Neither a shooter nor a strategy game, V1 Interactive’s debut title strikes a fun but uneven balance.
For a game focused so much on rebelling against integration, the influences and genres pooled together in V1 Interactive’s Disintegration are interesting to note. It’s a first person shooter where gunning down targets is key but it’s also a strategy game. Directing units and taking up positions is important but so is managing unit cooldowns and staggering foes. Given the development studio was co-founded by Marcus Lehto, who co-created the Halo universe at Bungie, there’s plenty familiar about the open nature of encounters (not to mention the hub reminiscent of Destiny’s Tower). If you look past its blemishes, Disintegration‘s special brand of action can be enjoyable at times. That doesn’t change the fact that its various gameplay choices don’t remarkably gel together all the time.
"Despite how typical the story can be, the overall worldbuilding can be pleasant."
The story is set in the near future with the Earth ruined by natural disasters, economic downturns and the eventual collapse of society. To help cope with the sheer downfall of the planet, humanity invented “Integration”, the practice of transferring one’s mind into a robot body. The robots could survive the harsh conditions and even thrive with limited sources. Though meant to be temporary, it wasn’t long before the fanatical Reyonne decided that Integration was humanity’s next big evolutionary step. Thus it set about capturing humans, turning them into soldiers aka “red eyes” and generally being mean.
You play as Romer Shoal, an Integrated human held captive on the Reyonne’s Iron Cloud. After being set free by other Integrated, Romer and his new allies work together with various outlaws to stop the Reyonne (and perhaps get their human forms back). Each squadmate has a fairly defined character type – Cocqui is the light-hearted one, Seguin is the stern type, Agnes is warm but defiant, and Doyle is the bruiser. There’s also Wagoner, a mysterious old man that assists the rebellion and lends you a base and Gravcycle. And wouldn’t you know it but Romer happens to be quite the Gravcycle pilot.
You and your crew are sent on lengthy missions to scavenge for scrap, assist the outlaws or stop the Reyonne from destroying a dam (with challenges that can be acquired between each mission). Despite how typical the story can be, the overall worldbuilding can be pleasant. Your squadmates will talk about various happenings, the fate of humans who resisted Integration, the state of the world and even their own desires and ambitions. There’s some entertainment to be had but not every clever bit of banter lands or feels appropriate for each mission. The atmosphere of a ruined world, an almost desolate kind of beauty pervading the air is solid, if nothing else.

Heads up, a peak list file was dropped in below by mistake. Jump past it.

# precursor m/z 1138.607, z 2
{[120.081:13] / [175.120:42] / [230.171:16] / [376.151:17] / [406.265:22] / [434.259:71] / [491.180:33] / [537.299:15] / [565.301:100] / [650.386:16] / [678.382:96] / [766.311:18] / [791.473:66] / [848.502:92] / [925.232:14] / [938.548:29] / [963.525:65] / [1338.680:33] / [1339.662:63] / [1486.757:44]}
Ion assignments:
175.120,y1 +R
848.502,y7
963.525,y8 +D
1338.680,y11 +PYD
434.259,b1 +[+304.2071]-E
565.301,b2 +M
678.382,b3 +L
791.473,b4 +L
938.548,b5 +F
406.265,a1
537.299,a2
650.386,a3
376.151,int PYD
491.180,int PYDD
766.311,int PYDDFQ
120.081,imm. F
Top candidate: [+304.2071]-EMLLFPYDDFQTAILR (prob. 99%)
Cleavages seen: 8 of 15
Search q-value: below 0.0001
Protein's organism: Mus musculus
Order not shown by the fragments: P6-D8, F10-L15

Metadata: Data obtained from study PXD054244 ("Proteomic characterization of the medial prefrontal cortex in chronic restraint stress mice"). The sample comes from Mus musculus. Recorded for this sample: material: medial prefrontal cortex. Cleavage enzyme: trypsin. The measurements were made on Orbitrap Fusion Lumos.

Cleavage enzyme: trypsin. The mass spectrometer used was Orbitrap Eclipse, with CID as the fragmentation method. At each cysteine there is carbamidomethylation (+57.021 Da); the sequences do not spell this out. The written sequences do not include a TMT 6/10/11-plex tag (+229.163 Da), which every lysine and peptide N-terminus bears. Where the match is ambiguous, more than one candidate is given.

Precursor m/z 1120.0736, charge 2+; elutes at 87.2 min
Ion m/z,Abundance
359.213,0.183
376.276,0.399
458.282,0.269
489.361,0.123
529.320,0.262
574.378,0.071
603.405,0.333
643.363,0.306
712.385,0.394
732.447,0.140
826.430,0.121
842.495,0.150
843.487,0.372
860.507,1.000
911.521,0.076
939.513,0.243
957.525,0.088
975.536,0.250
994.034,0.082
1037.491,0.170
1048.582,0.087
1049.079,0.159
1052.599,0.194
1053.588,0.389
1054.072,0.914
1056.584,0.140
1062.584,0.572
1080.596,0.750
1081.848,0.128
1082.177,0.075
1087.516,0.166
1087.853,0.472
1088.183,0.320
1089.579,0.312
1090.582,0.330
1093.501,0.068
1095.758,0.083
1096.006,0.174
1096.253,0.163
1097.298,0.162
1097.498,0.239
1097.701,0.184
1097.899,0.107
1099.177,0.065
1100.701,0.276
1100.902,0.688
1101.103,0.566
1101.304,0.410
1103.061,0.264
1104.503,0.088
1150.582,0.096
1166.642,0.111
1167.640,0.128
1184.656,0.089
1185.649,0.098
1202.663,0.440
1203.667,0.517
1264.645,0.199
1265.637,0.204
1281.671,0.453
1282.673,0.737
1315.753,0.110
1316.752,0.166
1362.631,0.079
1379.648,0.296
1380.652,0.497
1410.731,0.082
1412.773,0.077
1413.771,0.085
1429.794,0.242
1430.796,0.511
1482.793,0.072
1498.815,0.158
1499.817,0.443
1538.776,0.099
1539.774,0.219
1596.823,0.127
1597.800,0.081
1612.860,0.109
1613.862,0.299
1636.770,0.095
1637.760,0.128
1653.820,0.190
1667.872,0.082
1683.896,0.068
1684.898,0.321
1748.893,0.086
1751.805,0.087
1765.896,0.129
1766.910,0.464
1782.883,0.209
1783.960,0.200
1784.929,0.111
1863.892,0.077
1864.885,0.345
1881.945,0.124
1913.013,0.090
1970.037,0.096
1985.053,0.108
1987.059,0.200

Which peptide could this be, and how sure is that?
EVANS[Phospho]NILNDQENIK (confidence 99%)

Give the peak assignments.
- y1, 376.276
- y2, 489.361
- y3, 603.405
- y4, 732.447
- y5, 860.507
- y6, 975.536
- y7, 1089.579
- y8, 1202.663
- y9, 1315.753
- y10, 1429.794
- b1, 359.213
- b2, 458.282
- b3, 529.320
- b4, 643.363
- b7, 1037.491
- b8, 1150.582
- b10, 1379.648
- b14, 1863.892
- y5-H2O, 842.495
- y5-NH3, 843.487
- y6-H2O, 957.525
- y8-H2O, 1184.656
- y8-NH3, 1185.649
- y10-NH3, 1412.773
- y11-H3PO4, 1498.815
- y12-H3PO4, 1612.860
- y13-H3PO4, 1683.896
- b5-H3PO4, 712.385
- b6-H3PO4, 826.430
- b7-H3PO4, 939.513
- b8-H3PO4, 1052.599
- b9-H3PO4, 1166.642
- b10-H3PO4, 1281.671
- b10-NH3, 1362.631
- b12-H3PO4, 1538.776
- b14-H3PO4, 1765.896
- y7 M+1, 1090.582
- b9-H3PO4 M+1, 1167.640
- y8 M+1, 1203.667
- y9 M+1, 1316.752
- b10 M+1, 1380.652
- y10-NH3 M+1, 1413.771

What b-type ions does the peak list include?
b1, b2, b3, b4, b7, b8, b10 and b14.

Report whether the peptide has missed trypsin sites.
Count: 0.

"Extensive cooldowns for some of the crazier abilities means you’ll be using concussive grenades to stagger enemies and then taking them down with gunfire more often than not."
As you embark on missions, you’ll be hovering over the battlefield, providing fire support and issuing commands. The controls in this sense can take some getting used to, especially when switching between healing and shooting, but they’re intuitive enough with time (at least on PC). Your crewmates have their own AI but will still require some direction when things get hectic. Which abilities to use, targets to focus and when to fall back are all up to you.
Each crewmate has their own unique class so soldiers like Agnes and Cocqui are good for stunning foes with their concussive grenades while Doyle can launch a destructive salvo of missiles. Combining abilities, like Seguin’s slowing field with Doyle’s mortar strike, can lead to devastating results. However, extensive cooldowns for some of the crazier abilities means you’ll be using concussive grenades to stagger enemies and then taking them down with gunfire more often than not.
This can become repetitive especially when every mission boils down to rushing to the next objective and taking down squads of foes again and again (with some waiting in a protective field, as is the cae in on mission). Enemies on the ground doing their best to avoid your flanks and reinforcements swarming from different directions keeps things tense especially when snipers and heavy Rhino units come into play. However, the AI for both allies and enemies can be a little uneven. On the one hand, your units will follow closely, take cover and execute commands with little hindrance. On the other, they’ll run outside healing fields to pursue enemies while damaged or ignore foes that are right up in their literal grills.
"Disintegration, in a nutshell, can be fun when chaos reigns and the orchestral score is kicked up a notch."